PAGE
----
Discover why this community is an inviting place to put down roots
When Robert Bradley received a track scholarship to the University of Arkansas in 1985, he had no idea he would fall head over heels for Fayetteville. Now, more than 30 years later, he and his two children call the community home, and Bradley says they never want to leave.
“My kids and I love it here,â€ Bradley says. “Everything is so beautiful, and I love Fayetteville’s diversity, atmosphere and people. All different nationalities and cultures are welcome here and, to me, it’s basically a dream come true. You just have to experience it and see it for yourself.”
Bradley isn’t the only one singing Fayetteville’s praises. In 2016, the city scored the No. 3 spot on U.S. News & World Report‘s Best Places to Live list, and Livability.com has included Fayetteville on two Top 10 Best College Towns lists. The community also appeared on Money.com’s Best Places to Retire list in 2015, and The Huffington Post named Fayetteville one of the 12 Cutest Small Towns in America.
“There’s a place for everybody in Fayetteville,â€ says Steve Clark, president and CEO of the Fayetteville Chamber of Commerce. “We pride ourselves on the fact that everyone is welcome here.”
Fayetteville Is An Inclusive Community
People from all walks of life are invited to make a home in Fayetteville, and it’s been that way for decades. For example, divorcee Sarah Jessie Young had the Mrs. Young Building built on the downtown square in 1887 and ran a successful photography business on the top floor while renting out the bottom floor, all of which was highly unusual for a single woman during that era. The structure has been beautifully preserved, and continues to inspire residents today.
“We call Mrs. Young our first female innovator,â€ Clark says. “She believed she could do anything, and she did.”
Another example of Fayetteville’s welcoming nature is its pride parade that’s taken place for 10 years and has grown into the largest pride celebration in Arkansas, as well as the civil rights ordinance that was put in place to protect the LGBTQ community’s rights in 2015.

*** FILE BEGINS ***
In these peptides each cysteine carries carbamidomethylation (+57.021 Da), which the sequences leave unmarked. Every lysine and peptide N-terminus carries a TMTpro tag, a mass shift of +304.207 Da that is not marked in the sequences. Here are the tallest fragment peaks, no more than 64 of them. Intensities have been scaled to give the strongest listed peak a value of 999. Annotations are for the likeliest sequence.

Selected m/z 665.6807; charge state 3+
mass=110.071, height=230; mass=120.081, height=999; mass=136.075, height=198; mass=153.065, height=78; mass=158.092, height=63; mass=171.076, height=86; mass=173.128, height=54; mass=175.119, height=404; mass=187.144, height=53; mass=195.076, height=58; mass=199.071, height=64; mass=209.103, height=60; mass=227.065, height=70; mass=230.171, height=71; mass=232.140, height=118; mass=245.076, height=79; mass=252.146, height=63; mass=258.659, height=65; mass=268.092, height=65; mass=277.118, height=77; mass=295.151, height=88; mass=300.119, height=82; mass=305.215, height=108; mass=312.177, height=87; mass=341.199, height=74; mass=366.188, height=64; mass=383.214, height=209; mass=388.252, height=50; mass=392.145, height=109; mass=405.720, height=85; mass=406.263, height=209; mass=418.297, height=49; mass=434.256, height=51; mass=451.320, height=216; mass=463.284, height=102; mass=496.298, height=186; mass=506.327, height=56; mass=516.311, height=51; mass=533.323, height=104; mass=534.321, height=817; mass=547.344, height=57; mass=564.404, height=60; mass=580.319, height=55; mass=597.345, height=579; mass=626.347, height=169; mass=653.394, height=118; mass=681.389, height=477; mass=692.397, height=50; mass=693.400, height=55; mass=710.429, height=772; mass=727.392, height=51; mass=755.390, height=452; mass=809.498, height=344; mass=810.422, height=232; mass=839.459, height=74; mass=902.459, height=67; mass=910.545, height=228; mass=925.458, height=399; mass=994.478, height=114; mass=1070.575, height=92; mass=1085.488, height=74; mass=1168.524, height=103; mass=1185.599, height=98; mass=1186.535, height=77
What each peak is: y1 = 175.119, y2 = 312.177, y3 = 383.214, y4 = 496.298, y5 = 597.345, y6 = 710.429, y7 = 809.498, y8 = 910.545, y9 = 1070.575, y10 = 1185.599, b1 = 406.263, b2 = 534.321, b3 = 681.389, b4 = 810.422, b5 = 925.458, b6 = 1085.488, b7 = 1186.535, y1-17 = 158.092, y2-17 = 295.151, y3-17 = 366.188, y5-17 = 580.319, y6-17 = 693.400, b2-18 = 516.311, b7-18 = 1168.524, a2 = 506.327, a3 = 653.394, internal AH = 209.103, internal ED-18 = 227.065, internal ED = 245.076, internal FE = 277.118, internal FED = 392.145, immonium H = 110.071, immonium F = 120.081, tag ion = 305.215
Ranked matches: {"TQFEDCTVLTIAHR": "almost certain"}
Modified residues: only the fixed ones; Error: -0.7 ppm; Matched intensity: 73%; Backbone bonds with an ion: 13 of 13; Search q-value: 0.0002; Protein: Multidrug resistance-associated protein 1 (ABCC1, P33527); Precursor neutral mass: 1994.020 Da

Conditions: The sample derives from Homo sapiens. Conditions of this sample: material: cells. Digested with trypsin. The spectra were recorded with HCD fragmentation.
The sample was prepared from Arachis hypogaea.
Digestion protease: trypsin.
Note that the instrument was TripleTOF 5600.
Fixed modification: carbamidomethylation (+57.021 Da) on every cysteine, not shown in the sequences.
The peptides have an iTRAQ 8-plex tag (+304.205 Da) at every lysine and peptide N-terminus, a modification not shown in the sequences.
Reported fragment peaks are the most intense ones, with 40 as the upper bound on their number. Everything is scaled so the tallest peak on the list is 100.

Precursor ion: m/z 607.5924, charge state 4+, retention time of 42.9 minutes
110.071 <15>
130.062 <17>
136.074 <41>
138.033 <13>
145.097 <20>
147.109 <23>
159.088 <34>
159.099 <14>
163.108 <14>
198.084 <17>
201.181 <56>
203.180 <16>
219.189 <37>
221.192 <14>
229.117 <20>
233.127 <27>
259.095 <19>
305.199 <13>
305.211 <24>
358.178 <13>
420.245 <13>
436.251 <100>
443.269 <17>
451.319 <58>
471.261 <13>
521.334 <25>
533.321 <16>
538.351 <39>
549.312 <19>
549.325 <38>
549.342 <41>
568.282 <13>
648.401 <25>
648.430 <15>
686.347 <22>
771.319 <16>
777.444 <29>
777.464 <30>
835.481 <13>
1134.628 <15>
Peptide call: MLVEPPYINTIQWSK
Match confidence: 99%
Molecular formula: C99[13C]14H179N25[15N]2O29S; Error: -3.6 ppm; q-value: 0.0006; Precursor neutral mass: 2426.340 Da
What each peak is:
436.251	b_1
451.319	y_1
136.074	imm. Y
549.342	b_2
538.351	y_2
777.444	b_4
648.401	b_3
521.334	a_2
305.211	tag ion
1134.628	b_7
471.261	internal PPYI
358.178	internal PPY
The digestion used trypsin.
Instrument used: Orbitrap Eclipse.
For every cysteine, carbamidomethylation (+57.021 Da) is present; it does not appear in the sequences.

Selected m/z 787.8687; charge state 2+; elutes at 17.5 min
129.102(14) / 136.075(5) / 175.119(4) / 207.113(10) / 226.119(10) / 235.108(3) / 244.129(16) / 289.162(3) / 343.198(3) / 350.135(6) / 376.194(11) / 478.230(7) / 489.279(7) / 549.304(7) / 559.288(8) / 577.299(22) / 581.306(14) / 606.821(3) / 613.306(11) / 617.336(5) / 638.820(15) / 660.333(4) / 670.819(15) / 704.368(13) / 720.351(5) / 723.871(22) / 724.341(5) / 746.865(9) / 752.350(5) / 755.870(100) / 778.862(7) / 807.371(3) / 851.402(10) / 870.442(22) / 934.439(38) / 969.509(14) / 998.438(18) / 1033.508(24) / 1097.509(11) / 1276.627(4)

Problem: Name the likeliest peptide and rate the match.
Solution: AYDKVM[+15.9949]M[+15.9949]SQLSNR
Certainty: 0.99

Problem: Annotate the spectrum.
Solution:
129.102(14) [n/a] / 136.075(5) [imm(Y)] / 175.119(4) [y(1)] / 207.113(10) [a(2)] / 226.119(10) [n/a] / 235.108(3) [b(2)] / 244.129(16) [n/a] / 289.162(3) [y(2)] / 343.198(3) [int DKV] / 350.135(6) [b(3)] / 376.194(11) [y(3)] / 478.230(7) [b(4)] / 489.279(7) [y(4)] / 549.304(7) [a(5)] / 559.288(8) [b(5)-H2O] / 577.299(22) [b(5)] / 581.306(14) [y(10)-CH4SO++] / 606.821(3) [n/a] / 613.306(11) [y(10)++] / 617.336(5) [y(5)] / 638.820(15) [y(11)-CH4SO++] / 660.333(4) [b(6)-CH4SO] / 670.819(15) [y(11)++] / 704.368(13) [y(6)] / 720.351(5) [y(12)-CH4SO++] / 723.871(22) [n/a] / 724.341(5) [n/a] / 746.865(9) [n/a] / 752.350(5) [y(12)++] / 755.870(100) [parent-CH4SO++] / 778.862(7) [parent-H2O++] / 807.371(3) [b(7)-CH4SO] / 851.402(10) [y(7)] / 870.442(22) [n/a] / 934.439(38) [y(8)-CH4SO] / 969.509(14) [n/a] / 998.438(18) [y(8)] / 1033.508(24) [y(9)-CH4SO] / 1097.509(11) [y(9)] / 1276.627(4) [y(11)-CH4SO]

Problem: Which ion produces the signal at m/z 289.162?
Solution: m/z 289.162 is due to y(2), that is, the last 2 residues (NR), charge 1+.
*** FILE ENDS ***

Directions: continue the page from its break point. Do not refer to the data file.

The city is also a pet-friendly place and, Clark says, Fayetteville’s euthanasia rate is zero. Several restaurants welcome pets, such as Mermaids Seafood Restaurant, which offers happy hour events for both pets and their owners. The city has several dog parks, and hosts events like the PAWS for a Purpose charity dog walk that supports some of Fayetteville’s animal rescue organizations.
Fayetteville’s diverse population includes the University of Arkansas’ international students, as well as a growing Hispanic/Latino population that is celebrated annually at the Northwest Arkansas Hispanic Heritage Festival.
“We believe in having an open door in this city; everyone is accepted, regardless of their race, religious beliefs or who they love,â€ says Fayetteville Mayor Lioneld Jordan.
Fayetteville Offers Countless Advantages and Amenities
The community has approximately 30 miles of trails, making it a perfect place for those who enjoy walking, running and biking. Mayor Jordan is focused on making Fayetteville even more walkable and bike-friendly, and as a result more sidewalks are in the works in heavily trafficked areas, including roads that surround schools.
Fayetteville is home to some of the state’s best schools, such as Haas Hall Academy, ranked the No. 1 high school in Arkansas by U.S. News & World Report in 2016. The community’s business scene is thriving, too, landing Fayetteville on Forbes‘ Best Places for Business and Careers list in 2015.
Finally, there’s almost always a fun event taking place in Fayetteville. In addition to the popular Bikes, Blues & BBQ event, other annual events include the Block Street Party, Hogeye Marathon, Chile Pepper Cross Country Festival and Lights of the Ozarks.
“We believe in having an open door in this city; everyone is accepted, regardless of their race, religious beliefs or who they love.”